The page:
Taste of Red Hook Returns for 13th Year of Sampling Local Food and Drink
The 13th annual Taste of Red Hook event brings a culinary fest celebrating the food, drink and people that define the neighborhood. The fundraising event will offer tastings from more than 50 restaurants, breweries, wineries and distilleries from Red Hook’s ever-growing culinary community. Participants this year will include Baked, Defonte’s Sandwich Shop, Fort Defiance, La Slowteria, Six Point Brewery and Steve’s Authentic Key Lime Pie. In addition to the food and libation, there will be a silent auction with craft, wellness, travel and culinary items up for bidding. All proceeds from the event will benefit event host the Red Hook Initiative (RHI), a community center in Red Hook which serves over 5,000 residents annually.
Chronicle of Philanthropy
Community Group Uses Employment to Help People Climb Out of Poverty
About 10,000 people live in public housing in Red Hook, a tiny waterfront neighborhood in Brooklyn, N.Y. The housing projects are surrounded by townhomes that sell for millions of dollars. It’s a tightly packed example of Brooklyn’s vast wealth disparities. 17 year-old Red Hook Initiative helps young people in Red Hook graduate from high school and get jobs or go to college. It advocates for transportation and public safety. It even has a community farm. But its most innovative effort is remarkably simple: hiring. The organization hires more than 125 young people from the neighborhood, and some of them go on to join the organization’s permanent staff of 50, also largely hired from residents who live in public housing there.
Brooklyn Daily Eagle
After months without gas, Red Hook NYCHA residents demand reimbursement
When roughly 60 families in the Red Hook Houses had their gas turned off on Feb. 13, many believed it would be a temporary issue — nothing more than a minor inconvenience. But soon days turned to weeks, and weeks turned to months. Though the families had their gas restored late last month, they’re now demanding NYCHA reimburse them for money laid out on meals. “This issue is that the residents are not centered in really being provided with all of the information that they need to understand the totality of the problem,” said Javier Lopez, chief strategy officer of the Red Hook Initiative, a nonprofit community center. “They’re given a lot of false starts, and they’re not told from soup to nuts what the infrastructural problems are and what is needed to really correct them.”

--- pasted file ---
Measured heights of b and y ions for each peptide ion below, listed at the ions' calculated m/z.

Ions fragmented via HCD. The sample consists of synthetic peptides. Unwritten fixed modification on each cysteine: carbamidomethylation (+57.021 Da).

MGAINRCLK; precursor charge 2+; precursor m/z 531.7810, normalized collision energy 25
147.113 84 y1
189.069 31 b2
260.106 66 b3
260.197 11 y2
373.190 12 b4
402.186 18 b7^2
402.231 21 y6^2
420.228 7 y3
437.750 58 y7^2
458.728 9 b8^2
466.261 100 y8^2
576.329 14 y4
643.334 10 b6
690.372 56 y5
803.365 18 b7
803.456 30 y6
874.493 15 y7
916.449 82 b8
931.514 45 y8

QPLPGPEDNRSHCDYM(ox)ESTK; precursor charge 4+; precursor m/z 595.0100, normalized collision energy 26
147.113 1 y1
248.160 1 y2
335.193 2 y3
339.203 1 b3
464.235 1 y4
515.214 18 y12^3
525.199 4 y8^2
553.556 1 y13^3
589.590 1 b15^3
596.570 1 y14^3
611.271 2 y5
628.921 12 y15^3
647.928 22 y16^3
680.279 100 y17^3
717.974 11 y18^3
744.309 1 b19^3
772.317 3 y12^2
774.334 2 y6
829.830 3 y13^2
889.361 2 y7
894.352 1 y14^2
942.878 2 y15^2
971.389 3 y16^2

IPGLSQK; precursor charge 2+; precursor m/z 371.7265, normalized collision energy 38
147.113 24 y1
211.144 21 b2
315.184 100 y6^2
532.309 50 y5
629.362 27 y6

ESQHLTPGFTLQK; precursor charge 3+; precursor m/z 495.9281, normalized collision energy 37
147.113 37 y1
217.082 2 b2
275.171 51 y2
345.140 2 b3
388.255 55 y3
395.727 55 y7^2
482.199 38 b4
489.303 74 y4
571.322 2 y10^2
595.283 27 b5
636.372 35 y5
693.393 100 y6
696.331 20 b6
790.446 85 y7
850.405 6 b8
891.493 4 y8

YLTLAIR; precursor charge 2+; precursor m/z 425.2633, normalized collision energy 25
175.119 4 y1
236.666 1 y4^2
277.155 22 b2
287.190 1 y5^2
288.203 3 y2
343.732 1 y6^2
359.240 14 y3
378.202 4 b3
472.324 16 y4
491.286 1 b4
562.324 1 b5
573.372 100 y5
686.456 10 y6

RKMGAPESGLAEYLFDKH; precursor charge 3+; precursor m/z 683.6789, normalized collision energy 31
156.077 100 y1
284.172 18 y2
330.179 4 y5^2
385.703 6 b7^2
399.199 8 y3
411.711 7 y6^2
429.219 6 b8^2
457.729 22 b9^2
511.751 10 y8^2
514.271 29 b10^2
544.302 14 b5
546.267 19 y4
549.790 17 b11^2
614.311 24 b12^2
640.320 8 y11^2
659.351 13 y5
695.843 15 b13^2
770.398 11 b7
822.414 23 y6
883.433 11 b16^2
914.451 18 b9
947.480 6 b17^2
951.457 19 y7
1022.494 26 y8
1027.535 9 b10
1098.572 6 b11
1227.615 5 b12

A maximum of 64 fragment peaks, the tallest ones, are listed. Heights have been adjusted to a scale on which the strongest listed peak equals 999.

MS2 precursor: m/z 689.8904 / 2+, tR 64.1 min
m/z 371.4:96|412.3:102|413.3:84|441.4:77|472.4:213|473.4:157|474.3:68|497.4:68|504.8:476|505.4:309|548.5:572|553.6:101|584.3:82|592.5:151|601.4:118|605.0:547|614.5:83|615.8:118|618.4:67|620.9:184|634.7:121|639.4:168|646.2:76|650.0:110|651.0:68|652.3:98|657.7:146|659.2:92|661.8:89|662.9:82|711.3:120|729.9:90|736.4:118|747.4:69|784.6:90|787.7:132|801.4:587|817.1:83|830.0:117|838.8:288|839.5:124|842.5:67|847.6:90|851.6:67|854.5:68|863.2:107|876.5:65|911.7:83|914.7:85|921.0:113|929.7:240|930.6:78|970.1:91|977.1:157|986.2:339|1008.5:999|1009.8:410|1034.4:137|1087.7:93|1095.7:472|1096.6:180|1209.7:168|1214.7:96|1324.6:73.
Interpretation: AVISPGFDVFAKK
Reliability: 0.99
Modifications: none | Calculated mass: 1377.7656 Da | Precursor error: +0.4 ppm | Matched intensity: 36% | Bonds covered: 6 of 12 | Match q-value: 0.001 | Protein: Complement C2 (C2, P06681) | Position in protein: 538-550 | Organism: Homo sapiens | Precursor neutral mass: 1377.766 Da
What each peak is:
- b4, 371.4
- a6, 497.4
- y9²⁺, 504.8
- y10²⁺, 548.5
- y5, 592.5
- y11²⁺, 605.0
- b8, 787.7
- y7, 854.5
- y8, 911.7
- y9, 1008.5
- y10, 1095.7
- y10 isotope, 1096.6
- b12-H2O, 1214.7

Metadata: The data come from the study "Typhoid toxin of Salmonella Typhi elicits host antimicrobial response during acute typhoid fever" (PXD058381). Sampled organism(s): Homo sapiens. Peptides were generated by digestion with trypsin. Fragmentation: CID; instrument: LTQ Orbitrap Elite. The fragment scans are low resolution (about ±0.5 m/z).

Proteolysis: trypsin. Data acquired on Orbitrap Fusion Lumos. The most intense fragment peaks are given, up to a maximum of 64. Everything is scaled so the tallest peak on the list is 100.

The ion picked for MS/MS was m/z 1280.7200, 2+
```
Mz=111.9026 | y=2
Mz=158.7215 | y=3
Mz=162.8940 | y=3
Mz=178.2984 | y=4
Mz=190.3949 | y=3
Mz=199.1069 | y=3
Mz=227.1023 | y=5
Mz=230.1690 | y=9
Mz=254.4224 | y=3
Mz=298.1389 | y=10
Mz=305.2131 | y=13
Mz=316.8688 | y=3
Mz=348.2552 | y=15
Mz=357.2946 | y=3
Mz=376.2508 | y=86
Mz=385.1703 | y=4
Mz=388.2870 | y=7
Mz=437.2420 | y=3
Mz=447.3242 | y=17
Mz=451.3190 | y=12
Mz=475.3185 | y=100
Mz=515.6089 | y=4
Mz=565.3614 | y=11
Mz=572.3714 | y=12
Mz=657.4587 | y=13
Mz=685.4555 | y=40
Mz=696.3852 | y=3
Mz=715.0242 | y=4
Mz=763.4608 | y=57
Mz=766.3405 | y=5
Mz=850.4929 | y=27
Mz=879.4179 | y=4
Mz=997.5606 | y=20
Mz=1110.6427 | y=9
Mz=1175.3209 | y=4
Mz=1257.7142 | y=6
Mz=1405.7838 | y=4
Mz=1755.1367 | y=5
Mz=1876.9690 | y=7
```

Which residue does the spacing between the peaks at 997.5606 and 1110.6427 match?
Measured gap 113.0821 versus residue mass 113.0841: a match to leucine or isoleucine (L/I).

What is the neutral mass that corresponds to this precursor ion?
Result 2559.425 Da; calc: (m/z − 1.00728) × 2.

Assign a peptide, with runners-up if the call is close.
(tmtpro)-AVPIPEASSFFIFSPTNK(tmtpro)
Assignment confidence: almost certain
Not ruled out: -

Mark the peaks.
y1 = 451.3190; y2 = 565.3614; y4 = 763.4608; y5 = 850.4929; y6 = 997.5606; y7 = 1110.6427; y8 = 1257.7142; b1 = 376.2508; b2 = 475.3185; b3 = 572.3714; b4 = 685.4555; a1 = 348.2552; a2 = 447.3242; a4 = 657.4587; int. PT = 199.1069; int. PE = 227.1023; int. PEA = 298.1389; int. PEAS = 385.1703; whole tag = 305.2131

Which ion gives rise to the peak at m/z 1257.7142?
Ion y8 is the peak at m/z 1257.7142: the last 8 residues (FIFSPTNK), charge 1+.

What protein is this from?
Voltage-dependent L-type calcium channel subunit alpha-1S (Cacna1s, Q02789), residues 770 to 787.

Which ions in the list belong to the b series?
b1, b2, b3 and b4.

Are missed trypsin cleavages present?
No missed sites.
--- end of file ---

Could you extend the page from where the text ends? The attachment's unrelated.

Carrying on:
Curbed New York
New York City’s best urban farms
When most people think of urban farming in New York City, they picture a bearded Brooklynite picking kale from atop a warehouse while drinking a home-brewed beer. And while that person does exist, there are a lot of other farms in this city that don’t fit the stereotype. Formerly known as Added Value, this community farm in Red Hook is one of New York City’s older urban farms. It started in 2001, and every year, the 2.5-acre plot produces enough vegetables for a neighborhood CSA.